Countries like Australia and New Zealand may have to provide special humanitarian visas and put in place international evacuation plans as less developed nations in the region are hit by “disasters on steroids” occurring as a result of man-made climate change, the United Nations has been told.
In a submission to the UN’s World Humanitarian Summit, the UNSW’s Kaldor Centre for International Refugee Law has warned the impacts of anthropogenic warming are already being felt in the region, and that governments must prepare for large population displacements as the intensity of natural disasters increases.
“The people most affected are generally the most vulnerable already – the poor, living in environmentally precarious parts of the country, without the social networks or resources to get out of harm’s way early,” a written submission by the Centre’s director Jane McAdam said.
“Humanitarian assistance in the aftermath of disasters is essential, but it is ultimately a band-aid solution and is not enough.
“The cost of inaction will be higher than the cost of implementing measures to reduce displacement now, both in financial and human terms.”
Simon Bradshaw, Climate Change Advocacy Coordinator at Oxfam Australia, said it was not clear what ongoing support Australia was providing to Pacific nations to help them deal with the threat of climate change.
“There really is not a lot of talk of climate change in the budget,” he said.
“There are no signs that the government is placing sufficient recognition of the escalating risks of climate change. We would like to see this more clearly factored into the aid program.”
In late 2014, the Coalition government announced it would contribute $200 million to the UN’s Green Climate Fund, which assists developing nations tackle climate change.
While welcoming the decision, Bradshaw described the contribution as “modest” and said Australia would be under pressure at the upcoming Paris climate summit to prove it had done enough for developing nations.
Pacific leaders have spoken out in recent months, at times begging the rest of the world to provide assistance.
In March, Vanuatu was devastated by Cyclone Pam, which triggered an humanitarian crisis and displaced 70 per cent of the island’s population.
According to an Oxfam report, a joint NGO-UN climate change adaption program in the country “saved lives, strengthened community resilience, and will remain integral to the process of rebuilding”.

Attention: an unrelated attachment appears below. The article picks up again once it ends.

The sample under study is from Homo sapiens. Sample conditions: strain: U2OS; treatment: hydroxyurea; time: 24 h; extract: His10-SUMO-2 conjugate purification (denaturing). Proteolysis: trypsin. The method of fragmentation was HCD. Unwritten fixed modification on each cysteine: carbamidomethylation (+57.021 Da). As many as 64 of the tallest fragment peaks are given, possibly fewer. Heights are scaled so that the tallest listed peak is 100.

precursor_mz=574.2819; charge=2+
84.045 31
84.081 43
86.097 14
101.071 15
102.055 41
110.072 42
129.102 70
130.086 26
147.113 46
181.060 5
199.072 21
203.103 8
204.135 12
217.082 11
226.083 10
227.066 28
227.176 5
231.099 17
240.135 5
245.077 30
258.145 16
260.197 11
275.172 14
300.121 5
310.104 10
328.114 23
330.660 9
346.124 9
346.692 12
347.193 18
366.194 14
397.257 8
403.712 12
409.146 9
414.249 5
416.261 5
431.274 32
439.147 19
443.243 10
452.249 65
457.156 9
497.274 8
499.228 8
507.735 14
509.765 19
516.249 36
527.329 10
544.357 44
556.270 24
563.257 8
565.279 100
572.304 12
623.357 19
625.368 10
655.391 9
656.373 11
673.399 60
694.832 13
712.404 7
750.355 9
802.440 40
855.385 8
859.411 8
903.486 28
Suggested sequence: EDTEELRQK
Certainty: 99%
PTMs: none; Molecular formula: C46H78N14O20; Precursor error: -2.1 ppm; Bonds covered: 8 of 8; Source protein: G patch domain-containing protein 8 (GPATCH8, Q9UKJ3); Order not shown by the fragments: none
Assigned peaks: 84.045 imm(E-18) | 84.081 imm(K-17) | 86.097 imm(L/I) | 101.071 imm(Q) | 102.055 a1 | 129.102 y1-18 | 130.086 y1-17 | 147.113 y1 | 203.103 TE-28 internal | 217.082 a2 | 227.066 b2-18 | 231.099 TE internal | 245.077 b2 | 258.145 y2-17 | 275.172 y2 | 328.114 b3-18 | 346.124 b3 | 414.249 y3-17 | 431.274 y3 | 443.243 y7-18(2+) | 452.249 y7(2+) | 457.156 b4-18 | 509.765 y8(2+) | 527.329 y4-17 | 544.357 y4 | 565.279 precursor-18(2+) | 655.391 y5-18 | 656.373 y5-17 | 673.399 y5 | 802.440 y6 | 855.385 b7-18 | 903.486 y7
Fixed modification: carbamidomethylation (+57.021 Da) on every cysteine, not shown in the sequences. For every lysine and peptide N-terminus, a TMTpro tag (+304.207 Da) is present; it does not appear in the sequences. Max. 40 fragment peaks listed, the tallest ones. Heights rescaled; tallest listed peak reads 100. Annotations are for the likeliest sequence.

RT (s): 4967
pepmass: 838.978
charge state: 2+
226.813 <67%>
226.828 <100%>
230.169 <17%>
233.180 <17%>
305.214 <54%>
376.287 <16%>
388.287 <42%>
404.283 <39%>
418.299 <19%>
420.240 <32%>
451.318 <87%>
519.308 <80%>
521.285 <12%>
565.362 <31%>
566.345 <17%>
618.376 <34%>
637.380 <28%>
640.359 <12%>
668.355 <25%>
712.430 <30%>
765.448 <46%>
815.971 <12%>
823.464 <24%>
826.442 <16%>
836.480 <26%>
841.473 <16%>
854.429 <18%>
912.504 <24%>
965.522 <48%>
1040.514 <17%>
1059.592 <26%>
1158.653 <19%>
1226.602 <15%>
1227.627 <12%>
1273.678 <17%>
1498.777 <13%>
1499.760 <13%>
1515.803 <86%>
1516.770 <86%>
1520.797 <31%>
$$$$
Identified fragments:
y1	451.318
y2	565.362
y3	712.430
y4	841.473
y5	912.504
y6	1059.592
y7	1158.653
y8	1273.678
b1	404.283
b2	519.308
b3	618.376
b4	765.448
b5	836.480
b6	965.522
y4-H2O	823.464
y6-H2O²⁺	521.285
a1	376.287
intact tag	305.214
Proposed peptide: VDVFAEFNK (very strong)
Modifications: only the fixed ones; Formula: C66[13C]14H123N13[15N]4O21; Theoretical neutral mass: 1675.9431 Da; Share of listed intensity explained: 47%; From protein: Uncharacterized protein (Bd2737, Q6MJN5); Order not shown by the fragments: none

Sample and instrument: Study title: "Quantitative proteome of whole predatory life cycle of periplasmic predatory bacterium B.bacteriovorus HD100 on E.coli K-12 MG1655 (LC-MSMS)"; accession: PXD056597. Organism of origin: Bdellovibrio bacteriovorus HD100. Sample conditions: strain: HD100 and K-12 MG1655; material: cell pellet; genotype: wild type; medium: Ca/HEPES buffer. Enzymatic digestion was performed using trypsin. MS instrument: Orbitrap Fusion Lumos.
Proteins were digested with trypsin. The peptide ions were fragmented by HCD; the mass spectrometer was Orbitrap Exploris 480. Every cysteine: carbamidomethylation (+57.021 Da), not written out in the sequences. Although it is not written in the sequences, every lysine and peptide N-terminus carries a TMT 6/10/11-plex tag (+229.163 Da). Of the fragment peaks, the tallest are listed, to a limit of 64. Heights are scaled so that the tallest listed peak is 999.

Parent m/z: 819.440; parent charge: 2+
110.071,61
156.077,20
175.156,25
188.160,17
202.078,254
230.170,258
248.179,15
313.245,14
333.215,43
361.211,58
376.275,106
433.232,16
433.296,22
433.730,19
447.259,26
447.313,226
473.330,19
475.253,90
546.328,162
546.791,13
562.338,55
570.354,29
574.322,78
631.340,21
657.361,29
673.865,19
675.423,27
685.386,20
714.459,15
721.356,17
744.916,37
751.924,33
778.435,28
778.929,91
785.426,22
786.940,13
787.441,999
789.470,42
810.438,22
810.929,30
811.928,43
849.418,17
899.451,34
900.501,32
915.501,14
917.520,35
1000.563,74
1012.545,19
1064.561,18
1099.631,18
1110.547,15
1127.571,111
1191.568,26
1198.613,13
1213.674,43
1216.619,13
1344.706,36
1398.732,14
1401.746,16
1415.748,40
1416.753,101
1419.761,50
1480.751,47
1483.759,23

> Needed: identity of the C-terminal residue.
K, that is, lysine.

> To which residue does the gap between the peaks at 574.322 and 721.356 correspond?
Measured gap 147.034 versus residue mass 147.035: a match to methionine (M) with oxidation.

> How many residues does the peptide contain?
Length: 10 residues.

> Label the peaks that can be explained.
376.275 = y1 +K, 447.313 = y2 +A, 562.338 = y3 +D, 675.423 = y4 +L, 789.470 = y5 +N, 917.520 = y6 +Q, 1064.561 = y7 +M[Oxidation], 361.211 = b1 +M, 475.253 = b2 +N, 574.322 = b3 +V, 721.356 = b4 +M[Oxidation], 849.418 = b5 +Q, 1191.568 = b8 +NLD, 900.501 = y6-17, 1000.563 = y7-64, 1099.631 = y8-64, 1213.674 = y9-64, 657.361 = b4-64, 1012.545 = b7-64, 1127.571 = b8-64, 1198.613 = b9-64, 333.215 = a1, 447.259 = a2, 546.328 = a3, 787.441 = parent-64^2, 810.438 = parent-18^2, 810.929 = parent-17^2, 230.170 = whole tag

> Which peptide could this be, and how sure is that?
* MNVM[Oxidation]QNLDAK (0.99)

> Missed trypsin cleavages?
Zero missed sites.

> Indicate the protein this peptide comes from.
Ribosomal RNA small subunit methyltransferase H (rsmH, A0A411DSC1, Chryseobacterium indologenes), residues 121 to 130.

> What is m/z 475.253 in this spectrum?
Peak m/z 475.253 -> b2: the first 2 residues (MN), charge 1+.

As the global number of asylum seekers surges, fuelled by conflict in Syria, Iraq, and Afghanistan, natural disasters are also displacing millions.
“In 2013, almost three times as many people were newly displaced by disasters than by conflict – around 22 million people,” McAdam’s submission said.
A ‘Scoping Paper’ put together for the World Humanitarian Summit echoed similar concerns, and said the Pacific region was one of the most disaster-prone in the world.
“Five of its countries are among the top 15 most at risk of disasters globally and eight out of 20 countries in the world with the highest average annual disaster losses by GDP are Pacific island countries.”
It said the combination of “fragile states”, “unplanned urbanisation”, and changes to global weather patterns were putting people at increasing humanitarian risk.
While acknowledging the strong history of migration in the Pacific, the report warned of “well-founded fears that the impacts of climate change will threaten the very existence and identity of low-lying island states in the Pacific region, leading to climate-induced displacement as inhabitants are forced to permanently relocate elsewhere on an increased scale.”
McAdam’s submission said available evidence indicated that the majority of people fleeing disasters return home once the threat subsides, and as a result special short-term humanitarian visas could be one way to assist them.
Aside from helping with finance, building local resilience, and investing in renewable energy in neighbouring states, Bradshaw said Australia must focus on decarbonising its own economy.